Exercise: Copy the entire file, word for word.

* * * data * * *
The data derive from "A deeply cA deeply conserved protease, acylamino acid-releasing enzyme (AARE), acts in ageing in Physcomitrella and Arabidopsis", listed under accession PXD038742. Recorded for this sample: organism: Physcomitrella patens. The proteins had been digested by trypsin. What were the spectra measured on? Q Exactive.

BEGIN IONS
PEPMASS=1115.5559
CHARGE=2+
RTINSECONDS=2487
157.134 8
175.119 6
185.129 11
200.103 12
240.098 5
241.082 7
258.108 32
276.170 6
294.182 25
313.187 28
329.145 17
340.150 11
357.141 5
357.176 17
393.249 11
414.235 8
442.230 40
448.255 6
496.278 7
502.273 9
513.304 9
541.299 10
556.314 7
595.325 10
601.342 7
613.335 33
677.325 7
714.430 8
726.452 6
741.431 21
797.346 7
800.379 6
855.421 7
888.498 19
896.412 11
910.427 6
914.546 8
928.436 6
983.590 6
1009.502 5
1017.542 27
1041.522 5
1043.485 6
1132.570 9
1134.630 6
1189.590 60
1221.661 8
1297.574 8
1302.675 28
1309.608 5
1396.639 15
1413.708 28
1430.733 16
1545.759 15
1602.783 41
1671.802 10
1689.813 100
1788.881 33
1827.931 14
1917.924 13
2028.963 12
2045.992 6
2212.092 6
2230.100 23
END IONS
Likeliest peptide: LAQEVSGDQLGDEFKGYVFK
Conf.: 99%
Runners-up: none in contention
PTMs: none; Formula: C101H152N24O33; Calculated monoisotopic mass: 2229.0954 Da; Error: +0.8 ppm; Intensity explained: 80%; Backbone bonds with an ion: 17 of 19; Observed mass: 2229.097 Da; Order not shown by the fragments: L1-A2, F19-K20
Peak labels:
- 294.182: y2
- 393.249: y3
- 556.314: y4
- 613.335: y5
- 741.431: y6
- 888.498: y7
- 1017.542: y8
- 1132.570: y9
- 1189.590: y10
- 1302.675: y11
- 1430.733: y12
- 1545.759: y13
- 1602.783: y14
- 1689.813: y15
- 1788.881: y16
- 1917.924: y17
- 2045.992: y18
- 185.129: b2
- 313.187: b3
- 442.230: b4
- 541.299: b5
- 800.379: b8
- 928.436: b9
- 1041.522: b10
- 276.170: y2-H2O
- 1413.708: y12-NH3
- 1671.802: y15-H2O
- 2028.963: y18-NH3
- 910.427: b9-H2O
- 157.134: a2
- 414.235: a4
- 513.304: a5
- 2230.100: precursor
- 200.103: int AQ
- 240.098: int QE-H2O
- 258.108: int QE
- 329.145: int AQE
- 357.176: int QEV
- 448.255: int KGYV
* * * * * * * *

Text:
The data derive from "A deeply cA deeply conserved protease, acylamino acid-releasing enzyme (AARE), acts in ageing in Physcomitrella and Arabidopsis", listed under accession PXD038742. Recorded for this sample: organism: Physcomitrella patens. The proteins had been digested by trypsin. What were the spectra measured on? Q Exactive.

BEGIN IONS
PEPMASS=1115.5559
CHARGE=2+
RTINSECONDS=2487
157.134 8
175.119 6
185.129 11
200.103 12
240.098 5
241.082 7
258.108 32
276.170 6
294.182 25
313.187 28
329.145 17
340.150 11
357.141 5
357.176 17
393.249 11
414.235 8
442.230 40
448.255 6
496.278 7
502.273 9
513.304 9
541.299 10
556.314 7
595.325 10
601.342 7
613.335 33
677.325 7
714.430 8
726.452 6
741.431 21
797.346 7
800.379 6
855.421 7
888.498 19
896.412 11
910.427 6
914.546 8
928.436 6
983.590 6
1009.502 5
1017.542 27
1041.522 5
1043.485 6
1132.570 9
1134.630 6
1189.590 60
1221.661 8
1297.574 8
1302.675 28
1309.608 5
1396.639 15
1413.708 28
1430.733 16
1545.759 15
1602.783 41
1671.802 10
1689.813 100
1788.881 33
1827.931 14
1917.924 13
2028.963 12
2045.992 6
2212.092 6
2230.100 23
END IONS
Likeliest peptide: LAQEVSGDQLGDEFKGYVFK
Conf.: 99%
Runners-up: none in contention
PTMs: none; Formula: C101H152N24O33; Calculated monoisotopic mass: 2229.0954 Da; Error: +0.8 ppm; Intensity explained: 80%; Backbone bonds with an ion: 17 of 19; Observed mass: 2229.097 Da; Order not shown by the fragments: L1-A2, F19-K20
Peak labels:
- 294.182: y2
- 393.249: y3
- 556.314: y4
- 613.335: y5
- 741.431: y6
- 888.498: y7
- 1017.542: y8
- 1132.570: y9
- 1189.590: y10
- 1302.675: y11
- 1430.733: y12
- 1545.759: y13
- 1602.783: y14
- 1689.813: y15
- 1788.881: y16
- 1917.924: y17
- 2045.992: y18
- 185.129: b2
- 313.187: b3
- 442.230: b4
- 541.299: b5
- 800.379: b8
- 928.436: b9
- 1041.522: b10
- 276.170: y2-H2O
- 1413.708: y12-NH3
- 1671.802: y15-H2O
- 2028.963: y18-NH3
- 910.427: b9-H2O
- 157.134: a2
- 414.235: a4
- 513.304: a5
- 2230.100: precursor
- 200.103: int AQ
- 240.098: int QE-H2O
- 258.108: int QE
- 329.145: int AQE
- 357.176: int QEV
- 448.255: int KGYV